I got into my own bed well after midnight this morning after a two-week trip to Cameroon and Tanzania. It was a good trip despite the problems in getting to Africa in the first place and then getting around Africa later. I had scheduled the last plane out of Raleigh for JFK on a Saturday but it was delayed twice due to poor visibility at JFK airport. Finally, it was obvious that I would miss the connection for my flight from there to Istanbul. That in turn meant I would miss the mission plane we had arranged on Monday morning and that I would miss the majority of the first day of the faculty development session on Tuesday. After a flight the next day through Brussels and an unexpected rearrangement of my ride in Cameroon, I finally made it 24 hours late after a seven hour drive over rough roads. I dragged into the seminar just as the last of “my” lectures was being given.
The next two days were pleasurable, albeit long. Dr. James D. Smith (a dear friend, Professor Emeritus in the ENT department of the University of Oregon, and the most vibrant octogenarian I know) and I gave two more full-day (from 8:00 AM – 6:00 PM) faculty development seminars at the PAACS program in Mbingo Hospital from March 21 – March 23. The sessions were repeated on three sequential days to allow everyone in the PAACS and Christian International Medicine Specialties program to attend. A total of 43 residents and faculty members attended the sessions in additional to the two presenters. One PAACS graduate, Dr. Ben Malikidogo from nearby Banso Hospital, and several other Samaritan’s Purse Post-Residency physicians from Mbingo attended as well. It was a rigorous schedule but it was enjoyable and educational. I learned a lot from Jim Smith and hope to be involved with other programs like this in the future.
I was also able to use my second suitcase to bring several major surgical textbooks, some mosquito netting for hernia repairs, some instruments and other goodies (total of 70 lbs of stuff for the missionaries.
A dozen people accompanied me back to Douala via a grueling 8-hour van ride Friday, March 24. Jim Smith was going on to Cairo in the wee hours of the Saturday morning and Drs. Jim Brown and Dennis Palmer were taking their wives with them to visit Vellore Hospital in India to see if some resident rotations could be arranged in various specialties for their respective surgical and internal medicine training programs. A few other visitors were also headed home. I was scheduled to fly out Saturday to Kilimanjaro via Nairobi and take a taxi to Arusha, arriving at the home of Dr. Wendy Willmore after midnight on Sunday morning. However, my bad luck was consistent; Kenya Airways cancelled my flight, delayed my arrival 24 hours and I had the pleasure of luxuriating for 24 hours in a ½ star African hotel instead. I used the time wisely, putting a good dent in some work for PAACS that needed to be done.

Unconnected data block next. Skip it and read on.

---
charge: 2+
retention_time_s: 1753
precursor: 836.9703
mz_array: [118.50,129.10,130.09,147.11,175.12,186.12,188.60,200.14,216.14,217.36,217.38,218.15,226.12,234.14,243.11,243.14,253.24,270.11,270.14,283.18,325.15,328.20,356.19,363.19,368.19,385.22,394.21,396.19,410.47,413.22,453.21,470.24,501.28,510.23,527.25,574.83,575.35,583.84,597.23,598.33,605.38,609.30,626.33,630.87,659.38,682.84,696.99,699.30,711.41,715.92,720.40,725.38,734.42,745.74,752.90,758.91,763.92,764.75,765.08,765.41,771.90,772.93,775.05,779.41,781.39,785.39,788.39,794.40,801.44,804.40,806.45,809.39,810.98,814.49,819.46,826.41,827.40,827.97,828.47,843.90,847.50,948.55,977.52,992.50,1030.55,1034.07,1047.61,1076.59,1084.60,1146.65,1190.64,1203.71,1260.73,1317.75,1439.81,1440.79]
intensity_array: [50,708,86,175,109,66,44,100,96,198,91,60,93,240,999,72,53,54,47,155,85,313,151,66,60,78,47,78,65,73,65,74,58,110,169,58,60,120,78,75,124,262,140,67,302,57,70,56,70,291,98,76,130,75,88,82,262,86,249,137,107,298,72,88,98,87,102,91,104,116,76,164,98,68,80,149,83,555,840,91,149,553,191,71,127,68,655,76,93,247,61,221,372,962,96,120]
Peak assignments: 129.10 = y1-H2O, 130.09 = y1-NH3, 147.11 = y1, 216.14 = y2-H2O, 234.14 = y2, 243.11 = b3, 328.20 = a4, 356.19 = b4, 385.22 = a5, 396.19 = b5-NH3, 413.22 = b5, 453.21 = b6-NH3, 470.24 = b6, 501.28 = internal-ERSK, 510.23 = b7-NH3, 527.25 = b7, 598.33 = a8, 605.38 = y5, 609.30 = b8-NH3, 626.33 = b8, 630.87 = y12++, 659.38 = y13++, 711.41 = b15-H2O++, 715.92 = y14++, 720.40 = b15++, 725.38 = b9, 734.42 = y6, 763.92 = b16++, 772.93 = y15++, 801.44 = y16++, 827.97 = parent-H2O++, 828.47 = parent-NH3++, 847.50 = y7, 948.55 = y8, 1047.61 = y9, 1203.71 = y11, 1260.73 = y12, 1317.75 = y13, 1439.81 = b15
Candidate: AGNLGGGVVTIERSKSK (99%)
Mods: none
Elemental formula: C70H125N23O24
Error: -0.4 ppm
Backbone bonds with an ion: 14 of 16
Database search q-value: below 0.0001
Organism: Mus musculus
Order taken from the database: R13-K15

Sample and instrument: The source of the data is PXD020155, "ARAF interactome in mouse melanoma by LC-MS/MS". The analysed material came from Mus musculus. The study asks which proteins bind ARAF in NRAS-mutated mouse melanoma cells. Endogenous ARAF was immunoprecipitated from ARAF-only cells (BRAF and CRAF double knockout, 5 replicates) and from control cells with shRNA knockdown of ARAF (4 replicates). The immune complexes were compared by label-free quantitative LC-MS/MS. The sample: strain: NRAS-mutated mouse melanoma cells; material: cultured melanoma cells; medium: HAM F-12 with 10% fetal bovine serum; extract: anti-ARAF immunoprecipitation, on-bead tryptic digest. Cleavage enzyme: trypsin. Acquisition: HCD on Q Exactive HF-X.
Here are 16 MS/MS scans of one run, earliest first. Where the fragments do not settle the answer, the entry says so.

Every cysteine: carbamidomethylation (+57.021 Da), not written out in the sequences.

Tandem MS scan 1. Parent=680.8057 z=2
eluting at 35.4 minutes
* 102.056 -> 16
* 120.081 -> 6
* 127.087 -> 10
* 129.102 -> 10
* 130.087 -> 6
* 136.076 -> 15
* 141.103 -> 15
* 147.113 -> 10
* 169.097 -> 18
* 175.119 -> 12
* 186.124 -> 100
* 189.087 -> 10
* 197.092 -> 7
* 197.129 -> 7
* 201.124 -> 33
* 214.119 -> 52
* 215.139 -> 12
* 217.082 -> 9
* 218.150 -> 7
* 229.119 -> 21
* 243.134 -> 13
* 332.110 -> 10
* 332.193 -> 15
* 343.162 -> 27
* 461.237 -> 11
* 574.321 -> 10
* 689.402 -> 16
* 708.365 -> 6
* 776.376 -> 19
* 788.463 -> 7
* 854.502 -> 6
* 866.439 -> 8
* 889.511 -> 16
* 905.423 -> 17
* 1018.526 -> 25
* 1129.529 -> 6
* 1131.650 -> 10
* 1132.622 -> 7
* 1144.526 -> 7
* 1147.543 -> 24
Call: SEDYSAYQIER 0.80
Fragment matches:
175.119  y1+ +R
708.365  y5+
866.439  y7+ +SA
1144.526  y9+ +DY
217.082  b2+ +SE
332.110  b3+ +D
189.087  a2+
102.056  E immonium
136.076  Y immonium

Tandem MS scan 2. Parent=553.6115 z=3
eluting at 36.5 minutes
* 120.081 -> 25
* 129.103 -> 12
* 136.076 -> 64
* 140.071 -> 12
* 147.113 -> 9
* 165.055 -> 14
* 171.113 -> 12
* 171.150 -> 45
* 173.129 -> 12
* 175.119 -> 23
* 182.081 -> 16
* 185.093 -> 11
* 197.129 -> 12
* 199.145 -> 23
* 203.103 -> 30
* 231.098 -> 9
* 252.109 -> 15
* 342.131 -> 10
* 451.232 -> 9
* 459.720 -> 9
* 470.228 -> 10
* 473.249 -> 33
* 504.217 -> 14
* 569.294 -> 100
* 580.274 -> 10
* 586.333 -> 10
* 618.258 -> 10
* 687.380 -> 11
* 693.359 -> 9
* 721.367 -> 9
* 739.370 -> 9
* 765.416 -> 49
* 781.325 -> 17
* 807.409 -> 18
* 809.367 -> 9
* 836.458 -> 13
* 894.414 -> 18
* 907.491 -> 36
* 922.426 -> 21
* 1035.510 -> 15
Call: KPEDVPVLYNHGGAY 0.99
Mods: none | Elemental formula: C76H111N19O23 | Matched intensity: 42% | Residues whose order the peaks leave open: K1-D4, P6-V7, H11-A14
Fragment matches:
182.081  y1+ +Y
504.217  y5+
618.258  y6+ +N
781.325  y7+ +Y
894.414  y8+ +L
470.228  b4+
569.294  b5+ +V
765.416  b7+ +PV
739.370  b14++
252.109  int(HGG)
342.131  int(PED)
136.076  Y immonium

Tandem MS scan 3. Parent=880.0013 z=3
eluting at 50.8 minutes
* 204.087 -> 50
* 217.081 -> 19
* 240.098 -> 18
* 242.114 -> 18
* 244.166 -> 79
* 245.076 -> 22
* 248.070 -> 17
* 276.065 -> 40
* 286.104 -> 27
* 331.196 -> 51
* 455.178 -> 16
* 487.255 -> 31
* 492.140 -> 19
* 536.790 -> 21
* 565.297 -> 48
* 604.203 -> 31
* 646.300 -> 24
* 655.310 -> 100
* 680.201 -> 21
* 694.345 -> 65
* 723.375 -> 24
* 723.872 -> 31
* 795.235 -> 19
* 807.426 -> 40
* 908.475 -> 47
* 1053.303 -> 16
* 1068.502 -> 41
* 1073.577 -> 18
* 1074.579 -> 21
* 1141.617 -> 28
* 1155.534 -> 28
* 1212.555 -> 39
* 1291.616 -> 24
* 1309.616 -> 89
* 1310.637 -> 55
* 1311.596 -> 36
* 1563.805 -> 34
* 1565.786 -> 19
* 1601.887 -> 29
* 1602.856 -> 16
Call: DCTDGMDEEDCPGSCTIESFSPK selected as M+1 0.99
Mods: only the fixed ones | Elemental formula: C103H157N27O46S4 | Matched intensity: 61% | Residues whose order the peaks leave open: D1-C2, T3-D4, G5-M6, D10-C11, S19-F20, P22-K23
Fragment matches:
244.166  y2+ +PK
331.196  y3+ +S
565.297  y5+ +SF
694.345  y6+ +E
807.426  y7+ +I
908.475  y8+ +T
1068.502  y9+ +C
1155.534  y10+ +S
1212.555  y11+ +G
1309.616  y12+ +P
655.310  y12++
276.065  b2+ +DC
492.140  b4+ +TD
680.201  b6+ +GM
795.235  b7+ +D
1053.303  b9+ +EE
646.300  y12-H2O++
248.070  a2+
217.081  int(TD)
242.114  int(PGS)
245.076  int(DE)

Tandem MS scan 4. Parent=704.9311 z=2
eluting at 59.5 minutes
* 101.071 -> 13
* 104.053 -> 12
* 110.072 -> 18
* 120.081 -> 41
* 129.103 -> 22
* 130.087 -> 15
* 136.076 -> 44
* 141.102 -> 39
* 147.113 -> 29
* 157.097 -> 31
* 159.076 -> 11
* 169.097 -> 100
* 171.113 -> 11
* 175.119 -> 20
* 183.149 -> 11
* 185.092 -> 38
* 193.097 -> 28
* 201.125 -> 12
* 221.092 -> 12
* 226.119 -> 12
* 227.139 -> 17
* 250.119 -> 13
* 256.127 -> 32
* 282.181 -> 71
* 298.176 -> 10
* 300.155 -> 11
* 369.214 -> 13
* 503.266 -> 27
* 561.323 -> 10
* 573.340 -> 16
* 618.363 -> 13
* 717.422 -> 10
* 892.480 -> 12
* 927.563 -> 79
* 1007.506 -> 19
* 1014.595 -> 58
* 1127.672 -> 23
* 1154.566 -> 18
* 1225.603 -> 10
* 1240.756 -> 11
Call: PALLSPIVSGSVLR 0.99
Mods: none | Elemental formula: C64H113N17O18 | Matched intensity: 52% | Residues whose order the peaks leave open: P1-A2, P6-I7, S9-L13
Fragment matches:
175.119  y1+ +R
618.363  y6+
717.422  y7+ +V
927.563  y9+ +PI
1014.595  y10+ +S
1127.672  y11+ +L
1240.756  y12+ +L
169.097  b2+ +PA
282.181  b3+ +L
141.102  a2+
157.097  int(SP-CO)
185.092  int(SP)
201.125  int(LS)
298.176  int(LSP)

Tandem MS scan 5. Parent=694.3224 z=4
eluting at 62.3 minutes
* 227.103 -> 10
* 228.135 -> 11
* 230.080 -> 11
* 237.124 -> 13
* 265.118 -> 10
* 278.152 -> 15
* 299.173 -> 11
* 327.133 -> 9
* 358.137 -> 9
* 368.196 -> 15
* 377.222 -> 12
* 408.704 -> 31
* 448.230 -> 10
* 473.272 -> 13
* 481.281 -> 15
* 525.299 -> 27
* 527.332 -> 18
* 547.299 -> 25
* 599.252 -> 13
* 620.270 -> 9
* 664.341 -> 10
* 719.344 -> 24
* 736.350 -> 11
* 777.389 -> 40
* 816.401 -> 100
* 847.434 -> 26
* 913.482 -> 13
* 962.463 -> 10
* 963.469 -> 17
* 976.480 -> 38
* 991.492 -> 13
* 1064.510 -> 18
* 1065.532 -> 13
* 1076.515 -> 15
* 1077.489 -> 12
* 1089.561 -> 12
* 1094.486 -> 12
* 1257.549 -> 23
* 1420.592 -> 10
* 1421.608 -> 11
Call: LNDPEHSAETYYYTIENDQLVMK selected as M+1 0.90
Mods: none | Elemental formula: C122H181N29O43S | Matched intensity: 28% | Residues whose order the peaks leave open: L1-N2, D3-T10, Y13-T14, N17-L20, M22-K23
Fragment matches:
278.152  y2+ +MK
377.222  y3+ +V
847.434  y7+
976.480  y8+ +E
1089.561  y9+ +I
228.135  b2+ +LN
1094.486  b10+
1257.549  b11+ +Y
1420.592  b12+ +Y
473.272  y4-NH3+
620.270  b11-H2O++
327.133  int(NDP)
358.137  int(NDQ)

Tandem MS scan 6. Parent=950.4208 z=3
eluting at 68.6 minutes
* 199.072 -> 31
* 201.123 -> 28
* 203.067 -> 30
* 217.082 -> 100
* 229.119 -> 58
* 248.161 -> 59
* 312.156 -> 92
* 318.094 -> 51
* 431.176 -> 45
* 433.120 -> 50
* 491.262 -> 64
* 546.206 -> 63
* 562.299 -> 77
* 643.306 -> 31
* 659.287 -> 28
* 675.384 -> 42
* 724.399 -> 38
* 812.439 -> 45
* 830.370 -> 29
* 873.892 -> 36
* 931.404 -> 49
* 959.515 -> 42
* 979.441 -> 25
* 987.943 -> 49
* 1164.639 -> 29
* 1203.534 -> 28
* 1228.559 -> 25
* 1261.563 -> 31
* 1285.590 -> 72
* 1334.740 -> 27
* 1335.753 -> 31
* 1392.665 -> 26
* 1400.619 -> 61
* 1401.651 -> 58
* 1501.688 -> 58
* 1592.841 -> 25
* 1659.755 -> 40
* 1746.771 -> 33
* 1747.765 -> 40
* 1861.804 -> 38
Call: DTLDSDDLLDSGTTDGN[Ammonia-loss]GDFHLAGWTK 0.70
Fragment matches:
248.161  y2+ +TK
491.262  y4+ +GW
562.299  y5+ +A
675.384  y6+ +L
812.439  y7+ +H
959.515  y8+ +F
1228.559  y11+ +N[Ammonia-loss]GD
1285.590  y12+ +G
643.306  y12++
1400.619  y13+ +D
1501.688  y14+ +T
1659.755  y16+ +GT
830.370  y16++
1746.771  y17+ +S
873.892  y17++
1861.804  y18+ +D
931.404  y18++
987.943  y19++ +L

We also had a great time when all the residents and faculty came to Wendy Willmore’s home for a meal and a discussion of research that is being done at Soddo. Russ White, from Tenwek Hospital, was also there and added comments about their experience.
Instruments: Long-time readers of this newsletter will know that from time to time we ask for help from you to obtain the funds for pediatric bronchoscopes and esophagoscopes – specialized equipment and telescopes for the evaluation of the airways and the esophagus. They have many diagnostic uses but the removal of foreign bodies is the biggest need. Last Saturday, I received this e-mail from Dr. Jason Fader who is an outstanding missionary general surgeon in Burundi. “Yesterday, a 5 year old boy came in to our hospital having difficulty breathing. He had inhaled a piece of corn that was lodged in his right bronchus. The bronchoscope was not yet all unpacked, but I went home, unpacked it and we were able to retrieve the piece of corn from his lung. This is the first of many lives that will be saved with this bronchoscope.” You can see why provision of these scopes is such a passion for us – and thank you for all you have done over the years to help provide them. We are presently helping another hospital in PNG get such a set; they have been able to raise the money themselves as did Jason’s hospital, but we are pleased to facilitate the process and the discounted pricing.
- Tomorrow I fly to Chicago to help with the budgeting process for PAACS. I return late Monday night.
- Thursday, I fly to Rochester, MN to attend the two-day CMDE Commission meeting. As financial officer, Micky will help me with the final financial reports on Tuesday and Wednesday.
- My next overseas trip is to participate as an observer in the annual exams of the West African College in Ibadan, Nigeria. They have also asked me to speak to the examination committee while I am there. I will be leaving the US on April 22 and returning on April 29th.